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Acceptability of Mobile Phone Technology for Medication Adherence Interventions among HIV-Positive Patients at an Urban Clinic

DOI: 10.1155/2013/670525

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Abstract:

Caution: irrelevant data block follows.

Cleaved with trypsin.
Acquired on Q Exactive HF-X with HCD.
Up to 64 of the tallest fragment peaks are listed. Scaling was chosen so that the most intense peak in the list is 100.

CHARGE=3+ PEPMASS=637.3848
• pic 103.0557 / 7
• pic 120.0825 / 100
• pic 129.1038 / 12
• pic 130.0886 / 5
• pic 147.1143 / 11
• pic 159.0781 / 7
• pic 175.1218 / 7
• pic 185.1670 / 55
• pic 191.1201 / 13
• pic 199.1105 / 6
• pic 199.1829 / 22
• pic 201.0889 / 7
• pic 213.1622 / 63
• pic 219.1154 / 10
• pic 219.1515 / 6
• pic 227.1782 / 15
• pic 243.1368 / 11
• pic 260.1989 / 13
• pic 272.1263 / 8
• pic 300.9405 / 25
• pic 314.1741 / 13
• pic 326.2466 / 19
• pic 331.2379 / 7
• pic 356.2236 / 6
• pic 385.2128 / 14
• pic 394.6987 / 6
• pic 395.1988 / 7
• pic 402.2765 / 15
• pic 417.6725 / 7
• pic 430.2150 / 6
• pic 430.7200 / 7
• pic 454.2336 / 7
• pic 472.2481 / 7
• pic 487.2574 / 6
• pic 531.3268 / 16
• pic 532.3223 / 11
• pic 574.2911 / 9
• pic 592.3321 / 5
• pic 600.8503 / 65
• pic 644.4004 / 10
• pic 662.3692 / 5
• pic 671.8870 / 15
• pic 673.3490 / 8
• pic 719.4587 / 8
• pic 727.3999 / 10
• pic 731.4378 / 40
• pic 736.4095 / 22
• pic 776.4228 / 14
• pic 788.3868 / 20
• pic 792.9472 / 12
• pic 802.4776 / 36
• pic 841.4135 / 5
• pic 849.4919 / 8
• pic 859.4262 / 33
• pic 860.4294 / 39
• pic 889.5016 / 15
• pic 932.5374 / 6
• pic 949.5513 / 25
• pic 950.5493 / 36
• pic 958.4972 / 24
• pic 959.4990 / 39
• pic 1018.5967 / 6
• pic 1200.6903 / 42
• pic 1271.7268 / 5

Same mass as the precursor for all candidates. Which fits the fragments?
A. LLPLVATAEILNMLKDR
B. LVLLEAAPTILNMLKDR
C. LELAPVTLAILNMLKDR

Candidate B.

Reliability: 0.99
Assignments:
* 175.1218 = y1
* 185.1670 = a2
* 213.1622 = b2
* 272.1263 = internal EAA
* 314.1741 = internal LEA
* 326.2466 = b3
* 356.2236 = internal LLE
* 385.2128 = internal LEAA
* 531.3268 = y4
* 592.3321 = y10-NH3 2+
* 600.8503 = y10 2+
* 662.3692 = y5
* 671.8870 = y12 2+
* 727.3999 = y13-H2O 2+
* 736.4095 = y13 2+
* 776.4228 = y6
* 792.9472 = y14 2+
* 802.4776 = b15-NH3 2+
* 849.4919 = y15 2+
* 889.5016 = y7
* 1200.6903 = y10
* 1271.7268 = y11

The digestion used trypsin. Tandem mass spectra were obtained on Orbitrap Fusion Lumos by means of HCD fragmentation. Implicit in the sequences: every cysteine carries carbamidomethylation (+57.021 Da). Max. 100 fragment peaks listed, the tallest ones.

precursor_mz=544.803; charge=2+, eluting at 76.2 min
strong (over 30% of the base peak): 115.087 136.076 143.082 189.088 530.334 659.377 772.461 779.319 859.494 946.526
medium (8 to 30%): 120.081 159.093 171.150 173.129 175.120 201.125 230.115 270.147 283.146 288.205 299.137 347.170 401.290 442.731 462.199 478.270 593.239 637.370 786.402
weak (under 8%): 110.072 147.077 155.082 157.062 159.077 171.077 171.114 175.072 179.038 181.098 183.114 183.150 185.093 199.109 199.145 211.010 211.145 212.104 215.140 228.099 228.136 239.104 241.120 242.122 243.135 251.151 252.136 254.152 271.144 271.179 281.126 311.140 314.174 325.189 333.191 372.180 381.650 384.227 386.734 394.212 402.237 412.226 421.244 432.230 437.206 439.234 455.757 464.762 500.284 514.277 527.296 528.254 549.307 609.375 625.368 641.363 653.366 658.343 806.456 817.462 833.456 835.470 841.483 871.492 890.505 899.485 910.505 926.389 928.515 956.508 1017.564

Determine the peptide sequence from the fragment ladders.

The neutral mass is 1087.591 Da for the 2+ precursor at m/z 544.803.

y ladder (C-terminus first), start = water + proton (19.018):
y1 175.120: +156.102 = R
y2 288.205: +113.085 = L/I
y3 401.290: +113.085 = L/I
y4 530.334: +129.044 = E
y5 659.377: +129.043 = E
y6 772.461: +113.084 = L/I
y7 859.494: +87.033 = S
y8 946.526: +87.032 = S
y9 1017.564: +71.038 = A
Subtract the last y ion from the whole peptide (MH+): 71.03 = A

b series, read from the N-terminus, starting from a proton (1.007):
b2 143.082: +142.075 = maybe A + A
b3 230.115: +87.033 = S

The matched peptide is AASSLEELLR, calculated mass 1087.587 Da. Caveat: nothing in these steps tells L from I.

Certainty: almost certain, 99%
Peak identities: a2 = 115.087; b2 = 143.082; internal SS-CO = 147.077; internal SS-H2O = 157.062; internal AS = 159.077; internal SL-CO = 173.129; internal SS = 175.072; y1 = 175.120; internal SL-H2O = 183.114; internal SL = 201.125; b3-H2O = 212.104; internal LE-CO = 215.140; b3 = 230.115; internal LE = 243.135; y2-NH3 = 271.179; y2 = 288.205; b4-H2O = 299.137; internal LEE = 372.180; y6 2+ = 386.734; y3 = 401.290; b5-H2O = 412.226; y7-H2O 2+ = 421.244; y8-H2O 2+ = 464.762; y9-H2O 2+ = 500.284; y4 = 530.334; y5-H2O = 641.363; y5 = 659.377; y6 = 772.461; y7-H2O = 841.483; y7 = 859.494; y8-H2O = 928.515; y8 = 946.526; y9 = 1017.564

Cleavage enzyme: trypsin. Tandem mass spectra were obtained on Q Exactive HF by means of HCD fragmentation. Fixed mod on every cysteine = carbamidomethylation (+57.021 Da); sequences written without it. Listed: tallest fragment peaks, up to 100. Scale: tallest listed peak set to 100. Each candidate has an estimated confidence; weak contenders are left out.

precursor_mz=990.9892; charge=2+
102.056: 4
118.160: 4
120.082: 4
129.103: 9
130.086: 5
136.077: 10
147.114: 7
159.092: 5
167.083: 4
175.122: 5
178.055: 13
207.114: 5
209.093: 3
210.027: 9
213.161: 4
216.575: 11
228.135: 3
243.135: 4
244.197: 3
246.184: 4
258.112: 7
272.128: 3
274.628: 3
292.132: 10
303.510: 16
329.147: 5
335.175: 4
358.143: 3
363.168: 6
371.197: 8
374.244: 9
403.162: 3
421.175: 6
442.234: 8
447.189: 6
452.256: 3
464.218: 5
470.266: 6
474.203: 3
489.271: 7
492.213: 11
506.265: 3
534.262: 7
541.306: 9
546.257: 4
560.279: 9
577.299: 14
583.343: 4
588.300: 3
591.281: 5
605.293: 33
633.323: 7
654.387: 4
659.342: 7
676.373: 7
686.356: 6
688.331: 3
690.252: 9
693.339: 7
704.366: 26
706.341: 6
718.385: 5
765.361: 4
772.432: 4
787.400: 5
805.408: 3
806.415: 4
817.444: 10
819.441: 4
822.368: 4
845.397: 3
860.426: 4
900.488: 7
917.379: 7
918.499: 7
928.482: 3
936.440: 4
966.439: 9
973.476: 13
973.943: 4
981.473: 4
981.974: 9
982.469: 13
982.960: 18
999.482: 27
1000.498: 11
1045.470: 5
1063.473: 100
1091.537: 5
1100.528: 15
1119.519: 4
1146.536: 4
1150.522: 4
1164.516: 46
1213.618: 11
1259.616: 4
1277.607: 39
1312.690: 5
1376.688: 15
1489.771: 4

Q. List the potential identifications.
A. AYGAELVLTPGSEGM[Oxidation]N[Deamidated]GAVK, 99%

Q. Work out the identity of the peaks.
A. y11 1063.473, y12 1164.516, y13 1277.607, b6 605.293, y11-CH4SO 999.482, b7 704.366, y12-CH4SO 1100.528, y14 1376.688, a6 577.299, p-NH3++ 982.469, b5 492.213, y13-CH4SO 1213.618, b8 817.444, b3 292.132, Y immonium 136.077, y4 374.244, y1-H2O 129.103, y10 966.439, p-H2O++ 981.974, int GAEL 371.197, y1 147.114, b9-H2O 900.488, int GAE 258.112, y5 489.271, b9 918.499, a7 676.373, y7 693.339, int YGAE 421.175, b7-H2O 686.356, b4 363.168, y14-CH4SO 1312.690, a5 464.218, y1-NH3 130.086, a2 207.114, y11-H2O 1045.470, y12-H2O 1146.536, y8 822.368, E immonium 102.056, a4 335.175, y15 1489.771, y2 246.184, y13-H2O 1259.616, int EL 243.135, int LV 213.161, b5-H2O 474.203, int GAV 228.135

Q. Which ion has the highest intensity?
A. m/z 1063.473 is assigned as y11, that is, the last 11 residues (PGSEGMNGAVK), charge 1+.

Mobile phone technology is increasingly used to overcome traditional barriers limiting access to care. The goal of this study was to evaluate access and willingness to use smart and mobile phone technology for promoting adherence among people attending an urban HIV clinic. One hundred consecutive HIV-positive patients attending an urban HIV outpatient clinic were surveyed. The questionnaire evaluated access to and utilization of mobile phones and willingness to use them to enhance adherence to HIV medication. The survey also included the CASE adherence index as a measure of adherence. The average age was 46.4 ( ). The majority of participants were males (63%), black (93%), and Hispanic (11.4%) and reported earning less than $10,000 per year (67.3%). Most identified themselves as being current smokers (57%). The vast majority reported currently taking HAART (83.5%). Approximately half of the participants reported some difficulty with adherence (CASE < 10). Ninety-six percent reported owning a mobile phone. Among owners of mobile phones 47.4% reported currently owning more than one device. Over a quarter reported owning a smartphone. About 60% used their phones for texting and 1/3 used their phone to search the Internet. Nearly 70% reported that they would use a mobile device to help with HIV adherence. Those who reported being very likely or likely to use a mobile device to improve adherence were significantly more likely to use their phone daily ( ) and use their phone for text messages ( ). The vast majority of patients in an urban HIV clinic own mobile phones and would use them to enhance adherence interventions to HIV medication. 1. Introduction Optimal adherence to HAART strongly predicts HIV viral suppression [1] and is linked to improved survival [2]. Low adherence to HAART in the United States is common with approximately only 50%–70% of prescribed doses taken [3, 4]. One meta-analysis found that those who participated in HAART-related adherence-enhancing interventions were significantly more likely to achieve 95% adherence and viral load suppression compared to the control condition [5]. A recent systematic review analyzed findings from 31 projects assessing use of SMS (short message service) technology, most for patients with HIV/AIDS in developing countries [6]; the findings pointed towards SMS as a promising and mostly well-accepted intervention strategy for use in healthcare. The utilization of technology-based health applications for disease prevention and management has been progressively explored and expanded upon [7–11]. Promising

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